A Dicamba Task Force charged with providing the Arkansas State Plant Board with a recommendation about the use of the controversial herbicide, will recommend it not be allowed for use after April 15 for the 2018 growing season, according to a report it released Monday (Sept. 11).
The Task Force concluded that “egregious violations” needed stricter penalties without the need to prove “significant off-target crop damage” and more independent university testing of new products is needed before its approved for use. The group also recommended additional data be collected before a decision is made for the 2019 growing season. Those recommendations will go before the ASPB on Sept. 21. The board is not bound by the recommendation.
“The recommendations made by the Dicamba Task Force did not come lightly. The process used allowed them to make their recommendation with the best available knowledge and ample consideration … while not everyone on the Task Force agreed with the recommendations, when surveyed the majority of members felt they had the opportunity to speak, be heard, and hear from their fellow decision makers,” the report concluded.
The Winthrop Rockefeller Institute led the task force and prepared the report. It used a process to bring the group to consensus that allowed for a deep examination of dicamba research from university and industry scientists, narratives from task force members, and a review of dicamba use challenges in Arkansas. The Rockefeller Institute representatives facilitated dialogue among group members to allow for different perspectives to be shared in small group and large group settings.
Each recommendation had to be approved by 75% or 14 task force members. The Task Force was formed by Gov. Asa Hutchinson, Arkansas Agriculture Secretary Wes Ward, and ASPB Director Terry Walker after the state instituted a 120-day ban on July 11. Scientists, farmers, and others with an interest in the use of the herbicide were appointed to the task force. Farmers need to know by October what chemicals will be available for the upcoming growing season.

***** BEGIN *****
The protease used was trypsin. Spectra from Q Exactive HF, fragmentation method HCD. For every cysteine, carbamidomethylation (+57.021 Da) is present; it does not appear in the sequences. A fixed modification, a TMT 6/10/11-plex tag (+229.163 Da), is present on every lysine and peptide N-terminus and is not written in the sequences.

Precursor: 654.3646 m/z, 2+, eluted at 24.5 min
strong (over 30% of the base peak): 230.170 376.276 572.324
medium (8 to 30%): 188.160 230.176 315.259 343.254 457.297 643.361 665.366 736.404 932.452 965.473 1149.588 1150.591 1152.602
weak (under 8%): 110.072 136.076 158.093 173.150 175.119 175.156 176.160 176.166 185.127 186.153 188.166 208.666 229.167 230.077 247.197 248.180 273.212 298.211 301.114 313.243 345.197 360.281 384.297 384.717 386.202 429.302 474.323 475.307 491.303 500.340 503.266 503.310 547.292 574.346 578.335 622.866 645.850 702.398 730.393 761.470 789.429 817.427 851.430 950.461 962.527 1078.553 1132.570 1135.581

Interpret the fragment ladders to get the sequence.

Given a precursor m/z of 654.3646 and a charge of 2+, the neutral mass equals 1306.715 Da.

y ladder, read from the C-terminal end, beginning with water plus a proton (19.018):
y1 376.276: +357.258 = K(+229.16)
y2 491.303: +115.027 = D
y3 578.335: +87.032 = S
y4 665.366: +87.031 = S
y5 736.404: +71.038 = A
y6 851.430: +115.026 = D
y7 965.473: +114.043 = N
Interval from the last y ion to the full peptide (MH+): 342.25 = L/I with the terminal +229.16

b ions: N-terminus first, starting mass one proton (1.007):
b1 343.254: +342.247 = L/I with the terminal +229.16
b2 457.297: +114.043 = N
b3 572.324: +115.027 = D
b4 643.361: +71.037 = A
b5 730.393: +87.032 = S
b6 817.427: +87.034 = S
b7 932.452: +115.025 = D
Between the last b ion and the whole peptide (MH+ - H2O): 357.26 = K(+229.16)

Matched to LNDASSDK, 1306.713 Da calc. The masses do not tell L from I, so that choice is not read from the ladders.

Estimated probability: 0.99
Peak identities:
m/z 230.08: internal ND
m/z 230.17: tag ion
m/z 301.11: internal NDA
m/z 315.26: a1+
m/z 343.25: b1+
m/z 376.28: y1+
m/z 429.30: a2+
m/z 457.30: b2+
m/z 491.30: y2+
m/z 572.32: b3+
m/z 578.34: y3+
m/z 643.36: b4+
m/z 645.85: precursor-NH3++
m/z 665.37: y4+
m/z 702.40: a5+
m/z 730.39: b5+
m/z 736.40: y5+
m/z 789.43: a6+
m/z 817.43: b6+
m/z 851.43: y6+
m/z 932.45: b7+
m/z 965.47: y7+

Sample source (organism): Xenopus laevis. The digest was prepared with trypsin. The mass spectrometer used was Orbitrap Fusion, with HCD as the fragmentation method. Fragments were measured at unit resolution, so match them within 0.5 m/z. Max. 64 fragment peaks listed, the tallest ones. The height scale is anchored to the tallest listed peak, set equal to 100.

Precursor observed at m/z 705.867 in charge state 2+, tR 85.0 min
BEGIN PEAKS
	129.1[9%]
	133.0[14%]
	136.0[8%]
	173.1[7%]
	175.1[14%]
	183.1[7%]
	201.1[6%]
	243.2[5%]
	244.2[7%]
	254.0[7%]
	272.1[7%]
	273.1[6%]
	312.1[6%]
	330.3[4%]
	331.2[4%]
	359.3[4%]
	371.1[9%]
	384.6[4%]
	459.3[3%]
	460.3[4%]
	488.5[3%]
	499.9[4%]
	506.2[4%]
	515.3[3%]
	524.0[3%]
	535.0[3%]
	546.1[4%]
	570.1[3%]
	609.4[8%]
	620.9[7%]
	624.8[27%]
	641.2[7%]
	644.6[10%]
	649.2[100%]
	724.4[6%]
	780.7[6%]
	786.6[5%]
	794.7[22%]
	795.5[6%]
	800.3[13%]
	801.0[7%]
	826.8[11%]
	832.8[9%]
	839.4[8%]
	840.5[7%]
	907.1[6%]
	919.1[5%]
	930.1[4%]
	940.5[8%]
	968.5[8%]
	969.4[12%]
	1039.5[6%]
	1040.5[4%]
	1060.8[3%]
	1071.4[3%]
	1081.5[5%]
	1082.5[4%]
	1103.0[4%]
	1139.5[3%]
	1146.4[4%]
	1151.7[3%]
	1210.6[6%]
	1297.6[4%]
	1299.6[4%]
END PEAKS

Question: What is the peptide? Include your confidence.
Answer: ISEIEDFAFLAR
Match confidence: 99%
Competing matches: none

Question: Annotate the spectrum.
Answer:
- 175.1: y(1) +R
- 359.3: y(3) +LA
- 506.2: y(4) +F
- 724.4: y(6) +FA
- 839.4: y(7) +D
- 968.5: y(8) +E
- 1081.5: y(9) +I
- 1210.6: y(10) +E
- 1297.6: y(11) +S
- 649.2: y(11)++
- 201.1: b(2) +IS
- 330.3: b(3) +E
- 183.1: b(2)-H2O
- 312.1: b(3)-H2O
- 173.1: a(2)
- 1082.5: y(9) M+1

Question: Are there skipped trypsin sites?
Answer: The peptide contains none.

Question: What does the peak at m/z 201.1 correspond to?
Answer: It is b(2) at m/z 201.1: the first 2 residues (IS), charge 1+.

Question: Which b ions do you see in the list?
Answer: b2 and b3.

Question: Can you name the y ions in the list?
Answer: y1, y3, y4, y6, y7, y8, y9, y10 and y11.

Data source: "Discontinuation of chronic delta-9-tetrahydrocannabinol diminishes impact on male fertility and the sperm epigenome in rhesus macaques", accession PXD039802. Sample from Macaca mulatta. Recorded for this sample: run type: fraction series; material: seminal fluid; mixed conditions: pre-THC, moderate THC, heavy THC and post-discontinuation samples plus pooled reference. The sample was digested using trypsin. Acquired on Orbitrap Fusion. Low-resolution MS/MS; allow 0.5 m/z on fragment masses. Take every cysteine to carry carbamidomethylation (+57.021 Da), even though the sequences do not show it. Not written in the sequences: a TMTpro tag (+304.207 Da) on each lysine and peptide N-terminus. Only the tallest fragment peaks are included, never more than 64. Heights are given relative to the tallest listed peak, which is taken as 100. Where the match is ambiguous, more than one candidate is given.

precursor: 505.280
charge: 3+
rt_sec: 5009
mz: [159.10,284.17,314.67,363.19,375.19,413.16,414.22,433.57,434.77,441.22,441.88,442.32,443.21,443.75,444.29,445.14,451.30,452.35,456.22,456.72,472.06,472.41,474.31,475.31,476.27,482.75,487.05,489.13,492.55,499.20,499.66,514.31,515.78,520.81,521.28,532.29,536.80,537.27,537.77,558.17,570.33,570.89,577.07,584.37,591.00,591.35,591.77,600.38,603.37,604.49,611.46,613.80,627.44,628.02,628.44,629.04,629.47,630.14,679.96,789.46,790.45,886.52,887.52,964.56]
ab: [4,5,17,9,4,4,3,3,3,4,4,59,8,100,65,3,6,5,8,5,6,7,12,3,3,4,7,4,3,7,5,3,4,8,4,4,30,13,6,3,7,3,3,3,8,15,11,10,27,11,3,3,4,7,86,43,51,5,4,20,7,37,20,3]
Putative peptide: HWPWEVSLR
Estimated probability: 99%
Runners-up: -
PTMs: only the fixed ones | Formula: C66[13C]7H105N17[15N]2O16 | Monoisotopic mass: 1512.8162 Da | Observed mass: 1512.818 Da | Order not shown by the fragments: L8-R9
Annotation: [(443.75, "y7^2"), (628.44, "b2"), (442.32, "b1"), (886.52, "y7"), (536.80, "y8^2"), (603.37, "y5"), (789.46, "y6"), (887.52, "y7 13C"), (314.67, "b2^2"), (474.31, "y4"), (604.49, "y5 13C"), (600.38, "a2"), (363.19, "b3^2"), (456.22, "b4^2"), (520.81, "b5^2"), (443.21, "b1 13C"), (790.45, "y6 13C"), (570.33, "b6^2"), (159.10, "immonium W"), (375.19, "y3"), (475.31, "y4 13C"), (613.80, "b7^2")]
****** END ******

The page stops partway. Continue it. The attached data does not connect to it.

Dicamba is used to kill weeds, especially the pigweed, in row crops. It’s primarily used in soybean and cotton production. Arkansas farmers planted 3.7 million soybean acres this year, making it the 11th largest soybean producing state. In May, ASPB began receiving numerous complaints about crop damage from suspected dicamba drift. It received 963 damage complaints from 26 counties, mostly in Northeast Arkansas where the herbicide is used at a higher rate. It’s the most complaints the ASPB has ever received in one year. It has been banned in several states.
Dicamba has been used as an herbicide for more than 50 years to manage 200 broad leaf weeds. It is a Weed Science Society of America Group 4 synthetic auxin – a plant hormone that causes plants to exhibit uncontrolled growth, according to the UA. Dicamba works by mimicking auxin, a plant growth hormone, disrupting cell division. It is more volatile in warmer climates.
ASPB decided earlier this year to allow one formulation, Engenia dicamba, to be used in the state to fight pigweed, an aggressive weed that has plagued farmers in recent years. About 35% of the state’s 3.5 million soybean acres were planted with genetically-altered dicamba tolerant seeds. About 75% (300,000 acres) of the state’s cotton crop was planted with dicamba resistant seeds.
Scientists theorized dicamba was drifting into adjacent crop fields, gardens, and others. Misapplications, weather conditions, or some other unknown factors may have caused the drift. Tests proved the new formulations were less volatile than older ones, but there was still volatility, and it could last up to 36 hours after it was sprayed. Dicamba can attach to dust particles, meaning it can travel much further from target sites than previously thought.
Some additives enhanced the volatility. Ammonium sulfate and glufosinate increase the damage capabilities of dicamba. Researchers found damage could spread up to 220 feet away from an application site, nearly double the buffer distance the Environmental Protection Agency requires between dicamba and non-dicamba fields. Tests showed that if the wind blew in one direction for several hours drift could cause damage on adjacent fields, and then if the wind changed hours later, the same amount of damage would be caused there.
How this will impact yields is still unknown. Rate of exposure, how many times a plant has been exposed, the growing stage of the plant at the time of the exposure, environmental conditions, and others will have to be factored. Some studies have shown a late-season replant can cause lower yields than allowing a damaged plant.